Heathkit IG-62 Alignment Generator Used with TV Game Unit #1, 1967

This ordinary piece of test equipment played an important role in video game history.
In 1966, while working for Sanders Associates, Inc., engineer Ralph Baer began to look into new ways to use television, focusing specifically on interactive games. Baer had received his bachelor’s in television engineering and was familiar with television test equipment that could meet his needs while keeping cost down. This Heathkit IG-62 Color Bar and Dot Generator, which was used to adjust television sets, provided the key circuitry needed to create an image on a television screen. This allowed Baer and his colleagues to devote their time and attention to develop a way for anyone to be able to move that image.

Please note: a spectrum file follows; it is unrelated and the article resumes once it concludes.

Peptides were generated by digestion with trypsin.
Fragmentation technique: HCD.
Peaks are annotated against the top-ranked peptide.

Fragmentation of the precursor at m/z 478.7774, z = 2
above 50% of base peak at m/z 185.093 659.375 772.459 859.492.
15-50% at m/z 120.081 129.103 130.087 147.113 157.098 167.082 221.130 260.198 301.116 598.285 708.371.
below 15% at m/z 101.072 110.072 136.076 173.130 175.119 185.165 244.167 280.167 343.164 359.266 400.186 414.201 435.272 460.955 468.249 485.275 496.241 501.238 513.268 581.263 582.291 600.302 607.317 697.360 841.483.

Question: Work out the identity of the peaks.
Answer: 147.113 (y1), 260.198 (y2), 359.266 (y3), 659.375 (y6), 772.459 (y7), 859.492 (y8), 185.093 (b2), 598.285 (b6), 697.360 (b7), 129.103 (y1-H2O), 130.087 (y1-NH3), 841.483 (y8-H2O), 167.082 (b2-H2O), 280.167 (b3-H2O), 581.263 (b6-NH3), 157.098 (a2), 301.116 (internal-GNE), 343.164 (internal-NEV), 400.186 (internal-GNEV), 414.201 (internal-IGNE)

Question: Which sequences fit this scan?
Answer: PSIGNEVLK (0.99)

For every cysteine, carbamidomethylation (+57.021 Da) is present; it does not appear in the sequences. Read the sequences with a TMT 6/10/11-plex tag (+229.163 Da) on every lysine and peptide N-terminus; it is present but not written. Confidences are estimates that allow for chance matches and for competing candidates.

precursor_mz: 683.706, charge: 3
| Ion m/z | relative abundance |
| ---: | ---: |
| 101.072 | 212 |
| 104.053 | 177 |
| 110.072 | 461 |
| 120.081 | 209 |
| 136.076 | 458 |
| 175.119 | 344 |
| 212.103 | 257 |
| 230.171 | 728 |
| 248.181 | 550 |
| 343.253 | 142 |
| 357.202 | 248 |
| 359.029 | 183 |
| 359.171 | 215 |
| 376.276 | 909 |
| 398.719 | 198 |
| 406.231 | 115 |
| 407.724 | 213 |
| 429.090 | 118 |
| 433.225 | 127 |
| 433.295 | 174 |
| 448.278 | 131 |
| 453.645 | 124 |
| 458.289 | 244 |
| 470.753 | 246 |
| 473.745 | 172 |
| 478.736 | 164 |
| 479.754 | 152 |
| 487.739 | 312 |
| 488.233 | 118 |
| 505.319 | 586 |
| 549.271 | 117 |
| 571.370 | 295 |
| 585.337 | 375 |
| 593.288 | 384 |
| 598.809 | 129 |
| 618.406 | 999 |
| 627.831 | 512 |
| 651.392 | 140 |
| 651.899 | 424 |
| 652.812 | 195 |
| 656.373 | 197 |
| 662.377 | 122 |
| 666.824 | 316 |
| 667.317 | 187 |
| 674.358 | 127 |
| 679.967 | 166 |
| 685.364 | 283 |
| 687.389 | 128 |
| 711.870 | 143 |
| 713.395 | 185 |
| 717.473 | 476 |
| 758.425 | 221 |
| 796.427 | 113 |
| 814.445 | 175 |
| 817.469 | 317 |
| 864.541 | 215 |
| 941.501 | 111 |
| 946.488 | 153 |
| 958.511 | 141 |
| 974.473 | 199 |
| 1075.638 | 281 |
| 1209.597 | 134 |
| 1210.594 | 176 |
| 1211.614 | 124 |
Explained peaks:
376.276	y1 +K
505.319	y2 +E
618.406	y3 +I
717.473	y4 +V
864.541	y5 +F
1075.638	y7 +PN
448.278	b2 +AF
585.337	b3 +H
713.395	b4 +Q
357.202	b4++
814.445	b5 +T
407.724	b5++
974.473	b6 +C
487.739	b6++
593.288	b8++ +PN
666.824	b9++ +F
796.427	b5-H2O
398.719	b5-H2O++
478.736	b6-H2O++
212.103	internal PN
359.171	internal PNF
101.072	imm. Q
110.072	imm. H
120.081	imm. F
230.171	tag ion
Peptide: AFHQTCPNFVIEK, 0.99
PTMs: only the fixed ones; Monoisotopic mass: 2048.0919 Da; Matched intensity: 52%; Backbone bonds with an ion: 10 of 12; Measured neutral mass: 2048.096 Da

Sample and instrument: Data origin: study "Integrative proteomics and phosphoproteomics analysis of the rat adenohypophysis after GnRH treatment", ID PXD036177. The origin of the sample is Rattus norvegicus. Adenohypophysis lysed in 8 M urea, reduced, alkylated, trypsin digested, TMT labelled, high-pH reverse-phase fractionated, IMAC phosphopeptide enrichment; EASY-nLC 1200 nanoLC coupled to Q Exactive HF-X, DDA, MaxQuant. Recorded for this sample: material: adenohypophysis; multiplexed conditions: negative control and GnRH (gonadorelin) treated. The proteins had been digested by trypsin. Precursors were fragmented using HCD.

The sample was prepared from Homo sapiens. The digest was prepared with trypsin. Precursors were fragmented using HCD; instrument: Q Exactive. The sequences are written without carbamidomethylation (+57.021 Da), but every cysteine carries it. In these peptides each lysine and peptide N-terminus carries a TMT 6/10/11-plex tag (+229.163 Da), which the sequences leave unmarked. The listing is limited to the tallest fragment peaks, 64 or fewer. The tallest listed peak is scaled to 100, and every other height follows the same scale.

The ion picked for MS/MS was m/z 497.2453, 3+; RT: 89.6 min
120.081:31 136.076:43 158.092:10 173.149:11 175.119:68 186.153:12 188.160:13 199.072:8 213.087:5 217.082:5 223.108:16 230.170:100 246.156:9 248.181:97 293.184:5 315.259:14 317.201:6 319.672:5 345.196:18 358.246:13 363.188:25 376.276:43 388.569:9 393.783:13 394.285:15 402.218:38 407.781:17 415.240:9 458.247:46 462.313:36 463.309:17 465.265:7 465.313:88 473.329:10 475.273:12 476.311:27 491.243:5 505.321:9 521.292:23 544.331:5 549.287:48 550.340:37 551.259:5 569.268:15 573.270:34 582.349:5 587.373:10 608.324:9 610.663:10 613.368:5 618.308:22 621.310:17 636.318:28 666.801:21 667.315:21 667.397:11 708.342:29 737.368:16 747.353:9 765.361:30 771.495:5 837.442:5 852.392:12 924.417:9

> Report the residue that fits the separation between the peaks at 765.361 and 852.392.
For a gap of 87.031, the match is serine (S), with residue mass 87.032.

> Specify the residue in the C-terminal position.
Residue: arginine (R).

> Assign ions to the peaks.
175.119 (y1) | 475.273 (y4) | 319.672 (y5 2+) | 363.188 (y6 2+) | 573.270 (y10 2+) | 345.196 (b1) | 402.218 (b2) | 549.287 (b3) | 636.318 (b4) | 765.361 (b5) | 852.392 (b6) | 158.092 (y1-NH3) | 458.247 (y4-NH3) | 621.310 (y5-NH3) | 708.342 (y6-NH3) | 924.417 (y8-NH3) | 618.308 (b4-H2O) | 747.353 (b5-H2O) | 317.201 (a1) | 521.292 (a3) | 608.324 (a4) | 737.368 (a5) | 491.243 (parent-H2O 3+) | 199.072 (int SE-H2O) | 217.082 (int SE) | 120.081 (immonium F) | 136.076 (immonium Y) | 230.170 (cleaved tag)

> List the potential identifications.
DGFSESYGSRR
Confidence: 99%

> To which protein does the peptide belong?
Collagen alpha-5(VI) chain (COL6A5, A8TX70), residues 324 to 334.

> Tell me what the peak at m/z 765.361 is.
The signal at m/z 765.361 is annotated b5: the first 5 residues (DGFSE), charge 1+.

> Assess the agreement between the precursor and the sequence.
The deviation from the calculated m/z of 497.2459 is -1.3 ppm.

In 1967, Baer created the first of several video game test units. Called TVG#1 or TV Game Unit #1, the device, when used with an alignment generator like the Heathkit IG-62, produced a dot on the television screen that could be manually controlled by the user. Once they were able to interact with the television, Baer and his team could design increasingly sophisticated interfaces and programs.
Currently not on view
Object Name
Physical Description
metal (overall material)
overall: 10 in x 13 1/4 in x 11 in; 25.4 cm x 33.655 cm x 27.94 cm
ID Number
accession number
catalog number
Computers & Business Machines
Family & Social Life
Popular Entertainment
See more items in
Medicine and Science: Computers
Data Source
National Museum of American History, Kenneth E. Behring Center
Credit Line
Ralph H. Baer
Related Publication
Baer, Ralph H.. Videogames: In The Beginning
Additional Media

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